Thousands of faithful in eastern Democratic Republic of Congo are staying home from church services to avoid contracting or spreading Ebola.
“We are staying in our homes. We can’t go to church and worship together as Christians,” said Daniel Sango, who spoke by phone from Mangina, 24 miles southwest of the town of Beni in North Kivu. “People are afraid of contracting the virus. Many are listening to the gospel of God on radio stations.”
Thousands of churches remain closed in the country’s eastern regions as the Ebola virus continues to spread. Since August, when the latest outbreak was declared in eastern Congo, 137 confirmed or probable cases have been registered, including 92 deaths, according to the country’s health officials.
In a bid to contain the virus, religious leaders and officials have urged residents not to meet in big numbers.
Earlier this year, three Ebola patients left a treatment center in the northwestern city of Mbandaka and attended a church service, where they came into contact with other congregants. The three patients were later found dead in their homes.
“People should not meet in big number either in church or elsewhere,” said pastor Sarah Kalenga of the Church of Jesus Christ in a telephone interview from Mangina. “We are finding ways to end the spread of the virus. People should pray from their houses and God will answer those prayers. We are trusting in God, but we should not tempt him.”
Ebola, which is spread through close contact with the blood, secretions, organs or other bodily fluids of those infected, is highly contagious and can kill within days. The virus returned to Congo only days after a previous outbreak that killed 29 people was declared over in July.
Two new cases were reported in Butembo last week, according to UNICEF.
“Butembo is an important commercial city and has nearly one million inhabitants. So there is a real risk the virus could spread quickly in such a large population center,” Gianfranco Rotigliano, UNICEF representative, said in a statement last week. “The number of confirmed Ebola cases in Butembo remains limited, but we have to ensure that everything is being done now to ensure that the outbreak is controlled at this early stage.”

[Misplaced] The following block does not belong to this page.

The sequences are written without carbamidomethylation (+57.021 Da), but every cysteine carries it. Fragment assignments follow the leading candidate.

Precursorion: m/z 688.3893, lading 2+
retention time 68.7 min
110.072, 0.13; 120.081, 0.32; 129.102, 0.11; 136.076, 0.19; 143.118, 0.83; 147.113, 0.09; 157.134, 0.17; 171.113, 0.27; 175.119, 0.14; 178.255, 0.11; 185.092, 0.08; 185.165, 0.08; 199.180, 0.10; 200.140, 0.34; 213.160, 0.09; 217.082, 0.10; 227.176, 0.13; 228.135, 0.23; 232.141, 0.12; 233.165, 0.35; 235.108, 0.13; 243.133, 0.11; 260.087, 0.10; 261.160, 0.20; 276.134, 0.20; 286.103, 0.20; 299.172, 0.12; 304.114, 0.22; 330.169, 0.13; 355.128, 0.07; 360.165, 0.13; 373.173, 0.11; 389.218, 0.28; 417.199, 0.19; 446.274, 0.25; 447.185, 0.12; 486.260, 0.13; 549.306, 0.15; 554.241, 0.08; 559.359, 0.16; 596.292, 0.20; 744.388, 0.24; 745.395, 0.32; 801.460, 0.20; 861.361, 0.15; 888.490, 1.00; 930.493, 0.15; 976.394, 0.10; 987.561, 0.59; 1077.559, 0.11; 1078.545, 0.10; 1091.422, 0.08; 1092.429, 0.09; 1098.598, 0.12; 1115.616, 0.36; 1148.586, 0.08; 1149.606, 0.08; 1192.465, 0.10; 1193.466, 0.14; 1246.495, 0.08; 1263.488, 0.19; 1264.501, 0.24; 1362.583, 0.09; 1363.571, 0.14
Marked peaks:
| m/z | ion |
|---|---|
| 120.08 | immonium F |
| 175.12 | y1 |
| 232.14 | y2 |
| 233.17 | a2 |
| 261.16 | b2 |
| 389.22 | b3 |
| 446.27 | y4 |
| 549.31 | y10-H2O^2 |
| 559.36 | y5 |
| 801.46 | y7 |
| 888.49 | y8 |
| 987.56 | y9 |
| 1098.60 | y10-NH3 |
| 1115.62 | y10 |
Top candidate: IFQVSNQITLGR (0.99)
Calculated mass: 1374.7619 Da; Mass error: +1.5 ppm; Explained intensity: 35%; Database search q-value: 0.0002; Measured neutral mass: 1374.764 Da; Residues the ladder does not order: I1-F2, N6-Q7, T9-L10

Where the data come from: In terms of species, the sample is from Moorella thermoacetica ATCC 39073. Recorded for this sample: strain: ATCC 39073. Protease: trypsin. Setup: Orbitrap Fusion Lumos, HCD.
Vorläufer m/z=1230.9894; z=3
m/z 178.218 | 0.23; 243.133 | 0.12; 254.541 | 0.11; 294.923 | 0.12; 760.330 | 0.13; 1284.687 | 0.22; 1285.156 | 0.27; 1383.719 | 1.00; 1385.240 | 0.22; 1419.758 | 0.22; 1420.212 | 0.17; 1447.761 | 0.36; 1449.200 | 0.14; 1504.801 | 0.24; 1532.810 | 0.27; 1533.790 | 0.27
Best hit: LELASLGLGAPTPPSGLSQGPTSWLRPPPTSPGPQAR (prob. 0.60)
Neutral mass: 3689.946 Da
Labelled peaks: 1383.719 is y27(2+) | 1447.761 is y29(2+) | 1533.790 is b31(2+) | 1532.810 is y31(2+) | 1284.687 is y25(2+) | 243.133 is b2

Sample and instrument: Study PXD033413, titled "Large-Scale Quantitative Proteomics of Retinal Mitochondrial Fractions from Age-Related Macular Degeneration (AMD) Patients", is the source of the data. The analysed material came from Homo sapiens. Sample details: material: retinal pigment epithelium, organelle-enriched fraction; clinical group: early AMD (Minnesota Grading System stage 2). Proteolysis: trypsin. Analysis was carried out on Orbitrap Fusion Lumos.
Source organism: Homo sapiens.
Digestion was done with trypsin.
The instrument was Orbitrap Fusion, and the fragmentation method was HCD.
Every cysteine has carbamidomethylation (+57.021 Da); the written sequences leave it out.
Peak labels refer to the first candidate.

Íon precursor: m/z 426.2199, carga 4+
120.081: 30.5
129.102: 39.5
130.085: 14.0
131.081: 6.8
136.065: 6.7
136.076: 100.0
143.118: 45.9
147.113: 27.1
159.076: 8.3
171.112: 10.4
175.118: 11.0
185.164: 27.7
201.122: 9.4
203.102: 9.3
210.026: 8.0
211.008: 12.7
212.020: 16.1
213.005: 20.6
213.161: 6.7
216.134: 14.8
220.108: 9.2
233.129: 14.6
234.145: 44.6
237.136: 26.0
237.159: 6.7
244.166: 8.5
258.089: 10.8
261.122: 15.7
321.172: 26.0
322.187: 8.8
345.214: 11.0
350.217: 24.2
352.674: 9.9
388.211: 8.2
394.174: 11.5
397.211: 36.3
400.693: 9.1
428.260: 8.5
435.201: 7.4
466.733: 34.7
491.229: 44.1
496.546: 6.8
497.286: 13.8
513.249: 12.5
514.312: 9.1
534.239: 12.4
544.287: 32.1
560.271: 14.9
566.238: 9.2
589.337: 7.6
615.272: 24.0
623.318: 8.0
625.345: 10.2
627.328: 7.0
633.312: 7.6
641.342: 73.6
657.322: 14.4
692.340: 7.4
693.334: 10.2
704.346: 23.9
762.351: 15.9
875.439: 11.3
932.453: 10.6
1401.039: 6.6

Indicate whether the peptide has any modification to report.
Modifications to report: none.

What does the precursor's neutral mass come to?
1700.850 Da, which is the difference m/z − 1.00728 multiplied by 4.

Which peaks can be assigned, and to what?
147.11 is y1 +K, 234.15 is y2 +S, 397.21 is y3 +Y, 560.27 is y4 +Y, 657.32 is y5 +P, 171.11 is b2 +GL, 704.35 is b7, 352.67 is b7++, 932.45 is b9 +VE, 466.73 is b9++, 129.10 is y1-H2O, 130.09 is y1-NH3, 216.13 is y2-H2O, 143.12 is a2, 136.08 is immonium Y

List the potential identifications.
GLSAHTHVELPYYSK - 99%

Religious leaders in May suspended sacraments during the Ebola outbreak to help protect worshippers from contracting the disease.
“Although Masses are continuing, sacraments such as baptism and confirmation have had to be suspended,” Monsignor Jean-Marie Bomengola, secretary of the church’s Social Communications Commission, told Catholic News Service during the summer.
The Rev. Lucien Ambunga, a Catholic pastor, was quarantined after being infected with Ebola in Mbandaka town. The priest survived after being taken to a treatment center in Bikoro, a small town in northwestern Congo. The government said the priest became infected while praying as he placed his hands on an Ebola patient in his parish.
Measures have now been taken to help prevent the spread of Ebola virus in this central Africa republic. The government and the World Health Organization said an Ebola vaccination program is underway for high-risk populations in the eastern part of the country, including North Kivu.
“Vaccines are an important tool in the fight against Ebola,” said Oly Ilunga, the country’s minister of health. “This is why it has been a priority to move them rapidly into place to begin protecting our health workers and the affected population.”
Officials are doing what they can to encourage locals’ cooperation with prevention measures.
“We have decided to make treatment free to remove the financial barrier that could dissuade the population from going to the health center,” said Bathe Tambwe, an official in charge of coordinating the fight against the disease in eastern Congo.
However, some locals have dismissed use of the Ebola vaccine, saying it does not work. Many said they are prevented from mingling with others or even going to church after being vaccinated.
The mystery of the Ebola virus has left some locals believing that it is a curse or the result of evil spirits and that it can only be solved by prayers and fasting.
“I don’t think this is normal disease that doctors can handle. It’s brought by evil spirits as a punishment to the community,” said Sango, 30, a father of two who owns a butchery in Mangina. “We need to come together as a community and ask God for forgiveness for the sins we committed.”
Meanwhile, Christians in the eastern part of the country continue to pray at home for the end of Ebola and also to keep up the faith.
“Some of us have turned our houses to be churches. We sing, dance and pray to move closer to God. We read our Bibles and pray so that the Holy Spirit can guide us,” said Sango.
— by Doreen Ajiamno | RNS